IPA/NO caused concentration-dependent inhibition of collagen-stimulated aggregation of washed platelets from WT-ND mice (Fig. 2A), with concentrations of 1 and 3 μmol/l IPA/NO decreasing total aggregation by ∼50% (P < 0.05; Fig. 2B). This was accompanied by a delay in the onset of platelet aggregation, which reached statistical significance at 3 μmol/l IPA/NO (P < 0.05; Fig. 2C).
Mechanisms underlying the antiaggregatory actions of IPA/NO.
ODQ reversed the ability of IPA/NO (1 μmol/l) to inhibit collagen-stimulated aggregation of platelets from WT-ND mice (P < 0.01; Fig. 3, A and B). Similarly, the cGK inhibitor Rp-8-pCPT-cGMPS partially reversed (P < 0.05) the antiaggregatory effects of IPA/NO (1 μmol/l; Fig. 3, C and D). In platelets from a subset of mice, we confirmed that neither ODQ (total aggregation AUC: control 62,563 ± 4,178 vs. ODQ 50,353 ± 6,250, n = 6) nor Rp-8-pCPT-cGMPS (total aggregation AUC: control 47,468 ± 3,263 vs Rp-8-pCPT-cGMPS 48,728 ± 6,591, n = 3) alone significantly altered collagen-stimulated aggregation.
Plasma cholesterol, vascular morphology, vessel and platelet function in WT-HFD and ApoE−/−-HFD mice.
Total plasma cholesterol levels were approximately fourfold higher (P < 0.001) in ApoE−/−-HFD than in WT-HFD mice (Table 2). Atherosclerotic lesions were apparent in the internal, but not common, carotid arteries of ApoE−/−-HFD mice (Fig. 4, B and D). No lesions were detected in WT-HFD carotid arteries (Fig. 4, A and C). Despite the absence of lesions, basal O2·− production by common carotid arteries from ApoE−/−-HFD mice was ∼60% greater than levels generated by arteries from WT-HFD mice (P < 0.05; Table 2). Contractile responses of common carotid arteries from ApoE−/−-HFD mice to l-NAME (100 μmol/l) were markedly attenuated versus WT-HFD mice (P < 0.001; Table 2), indicative of decreased endogenous NO bioavailability. Basal O2·− production by platelets from WT-HFD and ApoE−/−-HFD mice did not differ; however, PDB-stimulated O2·− production was ∼80% greater in ApoE−/−-HFD mice (P < 0.05; Table 2). Whereas total aggregation to collagen was similar between platelets from WT-HFD and ApoE−/−-HFD mice, platelets from ApoE−/−-HFD mice aggregated more rapidly (P < 0.05; Table 2).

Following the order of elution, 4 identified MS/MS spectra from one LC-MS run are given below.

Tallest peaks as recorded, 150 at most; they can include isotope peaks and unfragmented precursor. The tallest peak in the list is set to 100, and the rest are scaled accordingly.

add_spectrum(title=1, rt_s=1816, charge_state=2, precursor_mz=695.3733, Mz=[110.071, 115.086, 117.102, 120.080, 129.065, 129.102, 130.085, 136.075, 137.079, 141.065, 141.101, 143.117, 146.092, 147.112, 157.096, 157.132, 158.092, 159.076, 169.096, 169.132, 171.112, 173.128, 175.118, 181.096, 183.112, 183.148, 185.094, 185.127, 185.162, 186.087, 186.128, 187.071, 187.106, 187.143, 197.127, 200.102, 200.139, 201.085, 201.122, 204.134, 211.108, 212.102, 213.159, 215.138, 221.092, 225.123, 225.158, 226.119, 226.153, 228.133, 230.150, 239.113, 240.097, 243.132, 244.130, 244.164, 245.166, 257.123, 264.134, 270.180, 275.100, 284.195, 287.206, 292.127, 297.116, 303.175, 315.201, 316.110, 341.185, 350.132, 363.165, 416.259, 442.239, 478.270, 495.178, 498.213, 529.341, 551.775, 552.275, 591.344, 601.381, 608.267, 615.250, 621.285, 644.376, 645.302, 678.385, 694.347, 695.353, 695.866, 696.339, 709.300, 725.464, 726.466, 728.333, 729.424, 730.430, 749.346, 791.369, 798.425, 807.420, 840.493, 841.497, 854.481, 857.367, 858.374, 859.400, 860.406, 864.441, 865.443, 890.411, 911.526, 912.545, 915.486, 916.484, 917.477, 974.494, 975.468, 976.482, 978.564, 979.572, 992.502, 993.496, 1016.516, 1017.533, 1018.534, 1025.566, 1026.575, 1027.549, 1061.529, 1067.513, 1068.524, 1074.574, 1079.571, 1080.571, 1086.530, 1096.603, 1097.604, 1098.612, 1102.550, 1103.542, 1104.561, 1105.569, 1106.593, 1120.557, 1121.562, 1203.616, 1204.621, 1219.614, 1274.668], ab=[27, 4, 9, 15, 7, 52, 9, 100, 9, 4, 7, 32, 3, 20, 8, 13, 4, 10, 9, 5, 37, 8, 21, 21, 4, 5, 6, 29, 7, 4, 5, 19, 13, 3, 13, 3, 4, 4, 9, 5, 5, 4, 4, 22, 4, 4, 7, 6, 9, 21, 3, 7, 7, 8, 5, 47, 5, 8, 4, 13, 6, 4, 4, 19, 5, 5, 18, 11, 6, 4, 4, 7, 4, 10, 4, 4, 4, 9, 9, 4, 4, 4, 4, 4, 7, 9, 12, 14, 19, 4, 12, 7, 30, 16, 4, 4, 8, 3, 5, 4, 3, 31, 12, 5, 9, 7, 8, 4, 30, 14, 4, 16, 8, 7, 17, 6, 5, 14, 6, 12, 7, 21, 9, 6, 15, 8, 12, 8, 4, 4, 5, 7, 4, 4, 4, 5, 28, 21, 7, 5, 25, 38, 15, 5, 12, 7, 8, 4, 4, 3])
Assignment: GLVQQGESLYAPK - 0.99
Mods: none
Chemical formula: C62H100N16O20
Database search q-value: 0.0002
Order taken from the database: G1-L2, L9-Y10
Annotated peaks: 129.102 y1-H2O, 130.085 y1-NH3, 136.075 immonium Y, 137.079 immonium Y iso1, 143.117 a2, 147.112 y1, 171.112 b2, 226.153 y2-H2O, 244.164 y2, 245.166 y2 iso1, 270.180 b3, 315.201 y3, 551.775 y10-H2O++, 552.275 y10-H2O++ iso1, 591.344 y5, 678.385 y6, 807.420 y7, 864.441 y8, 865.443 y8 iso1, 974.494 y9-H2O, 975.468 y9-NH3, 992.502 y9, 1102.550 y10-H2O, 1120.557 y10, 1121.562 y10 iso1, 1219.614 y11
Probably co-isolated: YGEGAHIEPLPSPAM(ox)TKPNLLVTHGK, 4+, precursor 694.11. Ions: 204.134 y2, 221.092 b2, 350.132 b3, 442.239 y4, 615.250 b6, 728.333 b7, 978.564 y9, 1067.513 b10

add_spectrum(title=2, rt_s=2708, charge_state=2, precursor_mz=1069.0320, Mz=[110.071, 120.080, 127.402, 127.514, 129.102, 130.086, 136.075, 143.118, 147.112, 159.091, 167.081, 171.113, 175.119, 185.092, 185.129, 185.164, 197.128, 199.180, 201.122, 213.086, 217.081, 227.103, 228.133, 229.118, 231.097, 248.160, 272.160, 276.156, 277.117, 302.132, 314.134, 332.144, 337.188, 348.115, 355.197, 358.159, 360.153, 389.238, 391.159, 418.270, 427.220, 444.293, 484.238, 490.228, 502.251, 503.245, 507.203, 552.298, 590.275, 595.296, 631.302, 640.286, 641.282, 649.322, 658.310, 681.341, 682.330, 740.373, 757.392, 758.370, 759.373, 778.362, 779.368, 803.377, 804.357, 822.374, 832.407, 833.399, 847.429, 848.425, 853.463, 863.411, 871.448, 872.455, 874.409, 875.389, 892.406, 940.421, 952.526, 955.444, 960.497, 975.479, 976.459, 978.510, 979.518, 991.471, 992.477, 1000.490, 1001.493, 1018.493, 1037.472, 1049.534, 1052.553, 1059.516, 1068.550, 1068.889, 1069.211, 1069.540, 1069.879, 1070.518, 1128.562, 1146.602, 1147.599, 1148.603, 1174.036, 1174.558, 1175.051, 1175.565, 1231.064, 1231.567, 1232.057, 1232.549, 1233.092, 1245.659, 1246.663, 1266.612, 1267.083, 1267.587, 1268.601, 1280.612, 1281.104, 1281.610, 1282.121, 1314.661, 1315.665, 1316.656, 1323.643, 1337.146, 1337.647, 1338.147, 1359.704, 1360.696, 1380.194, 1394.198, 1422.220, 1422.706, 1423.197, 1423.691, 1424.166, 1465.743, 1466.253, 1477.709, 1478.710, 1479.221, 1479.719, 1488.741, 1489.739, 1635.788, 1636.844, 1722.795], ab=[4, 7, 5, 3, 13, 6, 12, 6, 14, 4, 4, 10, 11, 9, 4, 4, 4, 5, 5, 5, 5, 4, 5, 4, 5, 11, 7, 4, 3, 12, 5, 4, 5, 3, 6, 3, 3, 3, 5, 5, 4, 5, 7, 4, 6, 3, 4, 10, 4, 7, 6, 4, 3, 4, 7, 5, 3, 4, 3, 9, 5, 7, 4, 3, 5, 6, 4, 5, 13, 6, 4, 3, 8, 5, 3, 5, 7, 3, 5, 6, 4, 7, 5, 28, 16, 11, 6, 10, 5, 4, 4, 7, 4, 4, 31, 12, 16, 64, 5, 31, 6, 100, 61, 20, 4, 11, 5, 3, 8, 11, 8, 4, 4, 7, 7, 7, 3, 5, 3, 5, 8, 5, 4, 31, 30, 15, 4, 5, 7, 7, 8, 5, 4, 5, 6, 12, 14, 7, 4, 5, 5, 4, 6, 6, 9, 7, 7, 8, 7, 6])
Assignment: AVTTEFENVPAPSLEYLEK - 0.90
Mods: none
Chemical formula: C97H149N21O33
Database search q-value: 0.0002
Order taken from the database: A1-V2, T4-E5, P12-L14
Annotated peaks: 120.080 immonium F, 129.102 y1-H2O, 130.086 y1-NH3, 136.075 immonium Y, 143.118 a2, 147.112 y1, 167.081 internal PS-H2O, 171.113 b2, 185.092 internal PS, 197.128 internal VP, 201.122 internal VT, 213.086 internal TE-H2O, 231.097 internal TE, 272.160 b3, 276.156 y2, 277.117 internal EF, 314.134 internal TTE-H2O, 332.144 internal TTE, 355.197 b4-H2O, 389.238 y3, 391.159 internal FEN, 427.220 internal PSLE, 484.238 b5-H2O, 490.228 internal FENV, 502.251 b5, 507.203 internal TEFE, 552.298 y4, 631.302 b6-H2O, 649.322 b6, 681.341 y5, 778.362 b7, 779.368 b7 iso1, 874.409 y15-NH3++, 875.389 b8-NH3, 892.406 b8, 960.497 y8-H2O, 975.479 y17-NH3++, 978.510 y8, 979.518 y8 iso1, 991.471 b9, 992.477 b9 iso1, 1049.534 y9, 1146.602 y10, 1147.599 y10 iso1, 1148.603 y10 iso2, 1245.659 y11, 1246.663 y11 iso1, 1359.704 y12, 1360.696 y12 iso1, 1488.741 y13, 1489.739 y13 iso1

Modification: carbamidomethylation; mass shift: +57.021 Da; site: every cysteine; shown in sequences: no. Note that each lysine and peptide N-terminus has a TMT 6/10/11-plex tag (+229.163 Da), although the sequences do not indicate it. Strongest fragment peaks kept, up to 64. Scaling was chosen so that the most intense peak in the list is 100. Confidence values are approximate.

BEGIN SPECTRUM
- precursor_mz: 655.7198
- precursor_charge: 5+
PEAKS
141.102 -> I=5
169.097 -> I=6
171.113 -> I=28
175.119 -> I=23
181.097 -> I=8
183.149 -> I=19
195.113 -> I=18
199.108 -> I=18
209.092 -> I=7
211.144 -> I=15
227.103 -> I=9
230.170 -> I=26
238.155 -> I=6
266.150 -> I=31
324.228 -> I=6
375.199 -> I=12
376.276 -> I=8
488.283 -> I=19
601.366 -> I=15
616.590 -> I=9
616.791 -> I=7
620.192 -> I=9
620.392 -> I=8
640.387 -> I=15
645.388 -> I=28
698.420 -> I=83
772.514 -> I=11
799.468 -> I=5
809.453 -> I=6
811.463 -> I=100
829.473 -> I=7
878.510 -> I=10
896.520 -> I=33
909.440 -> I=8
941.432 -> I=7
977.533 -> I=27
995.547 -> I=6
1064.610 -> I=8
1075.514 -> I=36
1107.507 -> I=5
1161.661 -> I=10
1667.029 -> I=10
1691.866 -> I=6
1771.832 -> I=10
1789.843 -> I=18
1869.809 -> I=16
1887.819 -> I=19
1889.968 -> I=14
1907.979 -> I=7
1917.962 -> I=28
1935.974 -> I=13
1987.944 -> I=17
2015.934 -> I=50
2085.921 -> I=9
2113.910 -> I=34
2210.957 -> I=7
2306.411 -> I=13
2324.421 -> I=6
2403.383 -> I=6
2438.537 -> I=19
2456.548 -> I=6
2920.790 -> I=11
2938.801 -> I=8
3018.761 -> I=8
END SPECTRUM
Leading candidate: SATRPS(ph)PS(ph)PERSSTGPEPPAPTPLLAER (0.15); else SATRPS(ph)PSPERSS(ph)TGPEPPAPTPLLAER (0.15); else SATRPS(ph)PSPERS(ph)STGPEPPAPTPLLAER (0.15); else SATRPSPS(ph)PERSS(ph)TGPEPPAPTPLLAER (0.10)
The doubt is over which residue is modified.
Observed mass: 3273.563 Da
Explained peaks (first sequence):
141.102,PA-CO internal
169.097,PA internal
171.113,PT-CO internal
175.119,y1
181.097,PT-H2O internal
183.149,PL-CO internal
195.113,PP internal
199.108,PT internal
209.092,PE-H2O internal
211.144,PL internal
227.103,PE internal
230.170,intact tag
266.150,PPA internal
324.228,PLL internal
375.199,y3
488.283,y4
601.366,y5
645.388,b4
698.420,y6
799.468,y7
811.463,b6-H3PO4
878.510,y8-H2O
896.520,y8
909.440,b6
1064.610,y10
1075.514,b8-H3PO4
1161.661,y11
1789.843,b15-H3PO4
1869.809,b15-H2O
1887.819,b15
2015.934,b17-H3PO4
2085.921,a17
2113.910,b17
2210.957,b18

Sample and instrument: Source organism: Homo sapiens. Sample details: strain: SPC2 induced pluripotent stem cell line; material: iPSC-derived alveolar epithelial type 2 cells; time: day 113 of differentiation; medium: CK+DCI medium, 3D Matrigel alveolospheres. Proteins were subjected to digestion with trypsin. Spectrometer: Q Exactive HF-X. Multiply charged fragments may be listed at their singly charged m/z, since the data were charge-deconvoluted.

Vasorelaxant responses to IPA/NO in ApoE−/−-HFD mice.
IPA/NO-induced vasorelaxation was preserved in carotid arteries from ApoE−/−-HFD mice, with a small but significant 2.5-fold (P < 0.01) increase in sensitivity compared with WT-HFD arteries (Fig. 5A). Relaxant responses to the NO∙ donor GTN and the NO-independent vasodilator papaverine were similar in carotid arteries from ApoE−/−-HFD and WT-HFD mice (Fig. 5, B and C).